The music of the Dallas String Band has been called pre-blues as well as proto-blues. The group has been referred to as the only black string band in history and an early Texas country band, sometimes in the same paragraph, often after being credited with erasing all color lines in American musical history. Enough lies are told about the group to resemble another great cover-up in Dallas history, the one with the grassy knoll and the book depository. Left behind as key evidence are the dozen recordings the group made for Columbia beginning in the late '20s, as well as the solo activities of three key members.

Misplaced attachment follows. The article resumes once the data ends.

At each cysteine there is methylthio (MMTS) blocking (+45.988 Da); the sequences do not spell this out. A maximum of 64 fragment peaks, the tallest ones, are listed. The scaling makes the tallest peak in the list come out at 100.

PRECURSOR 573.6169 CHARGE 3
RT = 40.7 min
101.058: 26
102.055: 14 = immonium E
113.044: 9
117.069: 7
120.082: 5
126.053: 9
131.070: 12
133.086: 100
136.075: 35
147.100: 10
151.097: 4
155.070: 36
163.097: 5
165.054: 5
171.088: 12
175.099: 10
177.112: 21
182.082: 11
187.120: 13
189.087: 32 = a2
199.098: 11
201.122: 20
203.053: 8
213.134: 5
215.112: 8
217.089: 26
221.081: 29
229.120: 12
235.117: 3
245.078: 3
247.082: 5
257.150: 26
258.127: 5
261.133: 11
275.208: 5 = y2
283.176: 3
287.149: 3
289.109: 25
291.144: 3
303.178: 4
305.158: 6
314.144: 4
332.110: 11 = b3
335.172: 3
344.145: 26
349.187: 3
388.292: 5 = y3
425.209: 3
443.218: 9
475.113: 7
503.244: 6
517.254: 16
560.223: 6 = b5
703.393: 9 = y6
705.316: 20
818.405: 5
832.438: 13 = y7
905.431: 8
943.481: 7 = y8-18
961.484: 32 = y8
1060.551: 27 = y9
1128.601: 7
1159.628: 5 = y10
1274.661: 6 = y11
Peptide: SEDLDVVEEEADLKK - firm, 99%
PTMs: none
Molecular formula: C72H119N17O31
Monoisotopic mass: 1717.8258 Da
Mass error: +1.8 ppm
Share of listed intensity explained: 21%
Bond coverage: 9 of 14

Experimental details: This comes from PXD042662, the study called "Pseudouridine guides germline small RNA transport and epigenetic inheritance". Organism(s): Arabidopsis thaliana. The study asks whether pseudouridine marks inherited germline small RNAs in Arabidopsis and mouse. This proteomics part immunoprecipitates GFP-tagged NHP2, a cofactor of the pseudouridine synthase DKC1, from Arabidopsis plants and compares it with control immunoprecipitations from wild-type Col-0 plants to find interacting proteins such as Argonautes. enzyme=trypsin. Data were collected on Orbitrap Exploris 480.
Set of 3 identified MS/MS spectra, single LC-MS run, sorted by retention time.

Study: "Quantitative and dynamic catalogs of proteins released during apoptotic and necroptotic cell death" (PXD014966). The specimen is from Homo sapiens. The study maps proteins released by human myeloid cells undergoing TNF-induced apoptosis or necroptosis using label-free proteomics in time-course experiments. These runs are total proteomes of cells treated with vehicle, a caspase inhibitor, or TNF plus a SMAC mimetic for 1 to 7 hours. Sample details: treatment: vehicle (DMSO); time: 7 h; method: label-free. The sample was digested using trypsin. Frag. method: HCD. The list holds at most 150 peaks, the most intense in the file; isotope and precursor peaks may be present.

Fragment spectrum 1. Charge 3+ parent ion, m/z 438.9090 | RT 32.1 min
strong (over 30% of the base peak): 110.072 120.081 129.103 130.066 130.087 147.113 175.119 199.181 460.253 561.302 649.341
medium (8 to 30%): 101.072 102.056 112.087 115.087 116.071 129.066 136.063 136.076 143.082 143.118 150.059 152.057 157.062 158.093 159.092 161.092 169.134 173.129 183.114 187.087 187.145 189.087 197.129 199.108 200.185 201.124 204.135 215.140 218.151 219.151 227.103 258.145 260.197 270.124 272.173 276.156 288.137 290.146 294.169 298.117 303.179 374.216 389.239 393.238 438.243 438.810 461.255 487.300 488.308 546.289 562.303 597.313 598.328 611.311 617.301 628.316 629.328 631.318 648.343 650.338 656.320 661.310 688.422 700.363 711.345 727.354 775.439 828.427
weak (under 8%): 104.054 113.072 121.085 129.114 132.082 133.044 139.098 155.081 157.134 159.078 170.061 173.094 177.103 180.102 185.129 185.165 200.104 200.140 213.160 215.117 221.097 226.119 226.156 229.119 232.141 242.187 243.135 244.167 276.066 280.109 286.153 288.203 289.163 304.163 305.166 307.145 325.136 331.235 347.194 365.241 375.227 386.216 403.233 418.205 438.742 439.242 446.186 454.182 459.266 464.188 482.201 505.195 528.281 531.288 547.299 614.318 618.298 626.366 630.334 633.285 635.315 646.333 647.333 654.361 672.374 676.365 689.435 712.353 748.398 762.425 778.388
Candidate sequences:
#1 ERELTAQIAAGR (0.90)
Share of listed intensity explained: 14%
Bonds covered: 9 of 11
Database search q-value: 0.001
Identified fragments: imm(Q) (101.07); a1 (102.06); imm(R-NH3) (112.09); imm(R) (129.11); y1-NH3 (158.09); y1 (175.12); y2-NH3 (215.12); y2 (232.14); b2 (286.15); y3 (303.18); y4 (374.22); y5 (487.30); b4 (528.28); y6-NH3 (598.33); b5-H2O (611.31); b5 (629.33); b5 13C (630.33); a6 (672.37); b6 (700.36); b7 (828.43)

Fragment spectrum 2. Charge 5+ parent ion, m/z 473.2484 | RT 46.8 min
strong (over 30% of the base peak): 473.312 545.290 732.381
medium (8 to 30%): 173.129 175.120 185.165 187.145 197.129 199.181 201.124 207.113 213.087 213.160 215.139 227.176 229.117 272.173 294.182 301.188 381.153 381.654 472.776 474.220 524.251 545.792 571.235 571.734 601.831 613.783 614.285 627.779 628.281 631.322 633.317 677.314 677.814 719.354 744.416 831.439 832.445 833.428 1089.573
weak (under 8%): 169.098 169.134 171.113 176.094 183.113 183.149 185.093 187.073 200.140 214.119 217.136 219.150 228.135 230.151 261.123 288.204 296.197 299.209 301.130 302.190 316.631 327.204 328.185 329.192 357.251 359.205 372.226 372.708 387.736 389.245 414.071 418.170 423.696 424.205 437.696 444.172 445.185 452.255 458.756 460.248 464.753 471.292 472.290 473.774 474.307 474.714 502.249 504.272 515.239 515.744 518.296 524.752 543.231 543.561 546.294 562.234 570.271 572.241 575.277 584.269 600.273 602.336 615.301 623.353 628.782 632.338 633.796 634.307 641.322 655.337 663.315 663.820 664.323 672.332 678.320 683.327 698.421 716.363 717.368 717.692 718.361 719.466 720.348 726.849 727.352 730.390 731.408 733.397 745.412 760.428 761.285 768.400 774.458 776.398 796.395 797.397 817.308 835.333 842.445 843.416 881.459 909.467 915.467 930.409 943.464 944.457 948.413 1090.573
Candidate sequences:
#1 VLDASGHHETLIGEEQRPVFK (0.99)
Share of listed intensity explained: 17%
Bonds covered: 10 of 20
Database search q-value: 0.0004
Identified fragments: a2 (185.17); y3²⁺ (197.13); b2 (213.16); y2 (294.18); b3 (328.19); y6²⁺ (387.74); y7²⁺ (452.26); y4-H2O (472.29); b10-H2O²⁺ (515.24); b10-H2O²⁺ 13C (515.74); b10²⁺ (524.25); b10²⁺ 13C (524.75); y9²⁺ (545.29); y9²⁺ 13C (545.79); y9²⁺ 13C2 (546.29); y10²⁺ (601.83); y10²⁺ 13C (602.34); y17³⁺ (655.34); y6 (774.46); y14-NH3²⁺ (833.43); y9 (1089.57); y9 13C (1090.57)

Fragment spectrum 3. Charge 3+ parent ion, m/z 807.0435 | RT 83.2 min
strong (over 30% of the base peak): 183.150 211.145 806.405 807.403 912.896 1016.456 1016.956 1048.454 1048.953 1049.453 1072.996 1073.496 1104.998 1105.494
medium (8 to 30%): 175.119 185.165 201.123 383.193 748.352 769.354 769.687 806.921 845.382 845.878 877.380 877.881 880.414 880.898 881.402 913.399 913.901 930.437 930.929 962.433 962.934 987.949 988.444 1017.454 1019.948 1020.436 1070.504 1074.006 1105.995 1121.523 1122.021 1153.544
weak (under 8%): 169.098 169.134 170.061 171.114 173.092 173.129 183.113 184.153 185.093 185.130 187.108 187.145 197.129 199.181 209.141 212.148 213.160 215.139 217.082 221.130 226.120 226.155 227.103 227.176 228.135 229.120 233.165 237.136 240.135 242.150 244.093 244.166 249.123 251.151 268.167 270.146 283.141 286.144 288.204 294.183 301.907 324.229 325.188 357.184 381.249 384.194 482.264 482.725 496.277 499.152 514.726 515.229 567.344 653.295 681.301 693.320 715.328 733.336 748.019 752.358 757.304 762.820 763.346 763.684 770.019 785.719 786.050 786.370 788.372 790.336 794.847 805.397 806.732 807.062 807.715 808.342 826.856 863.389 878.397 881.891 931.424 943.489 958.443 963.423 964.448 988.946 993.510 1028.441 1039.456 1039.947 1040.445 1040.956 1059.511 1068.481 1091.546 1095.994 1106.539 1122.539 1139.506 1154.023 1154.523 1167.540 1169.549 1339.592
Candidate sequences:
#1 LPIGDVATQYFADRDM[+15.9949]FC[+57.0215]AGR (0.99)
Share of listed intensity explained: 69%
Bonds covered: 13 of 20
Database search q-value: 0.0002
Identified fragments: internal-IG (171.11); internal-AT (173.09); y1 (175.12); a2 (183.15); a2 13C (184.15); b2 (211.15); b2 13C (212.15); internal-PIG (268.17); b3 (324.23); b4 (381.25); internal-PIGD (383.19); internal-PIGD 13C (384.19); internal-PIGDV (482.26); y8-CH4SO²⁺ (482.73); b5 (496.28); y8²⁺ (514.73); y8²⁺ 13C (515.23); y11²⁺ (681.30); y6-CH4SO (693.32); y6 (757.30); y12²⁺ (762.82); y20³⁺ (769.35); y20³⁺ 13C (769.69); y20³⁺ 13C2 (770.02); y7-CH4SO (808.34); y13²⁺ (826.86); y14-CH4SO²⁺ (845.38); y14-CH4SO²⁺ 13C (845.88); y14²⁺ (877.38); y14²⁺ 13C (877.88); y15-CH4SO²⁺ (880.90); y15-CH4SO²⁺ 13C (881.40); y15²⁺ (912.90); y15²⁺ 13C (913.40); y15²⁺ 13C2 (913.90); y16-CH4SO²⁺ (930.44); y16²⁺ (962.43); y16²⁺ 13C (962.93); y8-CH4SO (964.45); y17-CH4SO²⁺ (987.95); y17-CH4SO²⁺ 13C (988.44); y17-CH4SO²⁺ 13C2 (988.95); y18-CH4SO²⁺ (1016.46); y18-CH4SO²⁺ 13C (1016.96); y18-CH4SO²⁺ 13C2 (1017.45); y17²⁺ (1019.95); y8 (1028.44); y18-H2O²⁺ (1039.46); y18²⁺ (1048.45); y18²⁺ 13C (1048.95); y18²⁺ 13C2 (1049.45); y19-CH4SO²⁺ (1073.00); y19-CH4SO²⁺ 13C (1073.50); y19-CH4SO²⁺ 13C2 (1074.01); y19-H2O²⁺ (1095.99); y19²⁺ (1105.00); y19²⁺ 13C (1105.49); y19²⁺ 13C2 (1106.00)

The auxiliary membership of the group is where the action really is in terms of impressive history, as the names of both Blind Lemon Jefferson and T-Bone Walker can be dropped. Although neither of these artists show up anywhere near a Dallas String Band recording, the group's place in Texas blues history is as secure as the crown jewels. And the mighty state of Texas takes its blues history seriously, perhaps as seriously as the Brits take their royalty's sparkling goodies. Texas blues fans will be happy to brag that independent studios and labels in Dallas were busy recording blues before anyone ever heard of the Delta or Chicago. Flashing back through Dallas blues history, one runs into the Dallas String Band before the year 1927 is out. In 1929, the year Blind Lemon Jefferson died and was buried in Wortham, TX, the Dallas String Band was still cutting records in their hometown.